Tag Archives: human sociality

Large Human Brain Evolved as a Result of ‘Sizing Each Other Up’ in large Cooperative Social Groups

Researchers propose the human brain is disproportionately large as a result of sizing one another up in large cooperative social groups. Experts suggest that complex decisions of whether to help someone or not could have led to the disproportionately large … Continue reading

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In Search of the First Human Home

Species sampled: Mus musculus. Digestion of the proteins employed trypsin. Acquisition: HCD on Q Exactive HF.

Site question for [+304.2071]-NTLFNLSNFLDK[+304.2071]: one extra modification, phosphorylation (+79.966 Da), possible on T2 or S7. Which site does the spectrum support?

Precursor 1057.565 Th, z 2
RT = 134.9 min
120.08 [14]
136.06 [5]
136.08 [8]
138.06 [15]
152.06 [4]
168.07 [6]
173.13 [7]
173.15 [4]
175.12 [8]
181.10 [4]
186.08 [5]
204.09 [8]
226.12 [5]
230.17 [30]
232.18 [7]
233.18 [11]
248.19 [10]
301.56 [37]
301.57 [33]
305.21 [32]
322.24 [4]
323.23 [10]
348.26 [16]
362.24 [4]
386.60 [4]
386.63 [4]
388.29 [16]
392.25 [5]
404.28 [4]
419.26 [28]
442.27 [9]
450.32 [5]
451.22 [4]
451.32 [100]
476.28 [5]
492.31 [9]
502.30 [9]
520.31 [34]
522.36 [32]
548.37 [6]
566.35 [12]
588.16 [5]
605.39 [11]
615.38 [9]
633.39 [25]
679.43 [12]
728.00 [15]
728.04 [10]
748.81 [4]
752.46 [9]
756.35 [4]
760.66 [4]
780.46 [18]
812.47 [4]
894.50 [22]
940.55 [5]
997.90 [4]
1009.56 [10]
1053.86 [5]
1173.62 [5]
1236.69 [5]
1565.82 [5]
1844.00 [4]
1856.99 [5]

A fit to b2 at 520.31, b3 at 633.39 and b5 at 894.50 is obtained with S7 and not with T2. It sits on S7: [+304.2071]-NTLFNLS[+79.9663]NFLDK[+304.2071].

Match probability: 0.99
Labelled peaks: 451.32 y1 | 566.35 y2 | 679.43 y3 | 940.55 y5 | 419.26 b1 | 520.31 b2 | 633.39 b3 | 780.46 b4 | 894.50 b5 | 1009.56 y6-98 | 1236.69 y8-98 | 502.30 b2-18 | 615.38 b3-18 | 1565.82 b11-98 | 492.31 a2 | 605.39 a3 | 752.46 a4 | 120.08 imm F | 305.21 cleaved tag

Having a sense of home, as we understand it today, is a product of symbolic thinking, a capacity that makes us unique among animals. Intimations of home likely began in early hominids’ need for shelter. Australopithecus species, to which the … Continue reading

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How Cooperation became the norm

Most of the contributions to Cooperation and Its Evolution grapple with the distinctive challenges presented by the project of explaining human sociality. Many of these puzzles have a ‘chicken and egg’ character: our virtually unparalleled capacity for large-scale cooperation is … Continue reading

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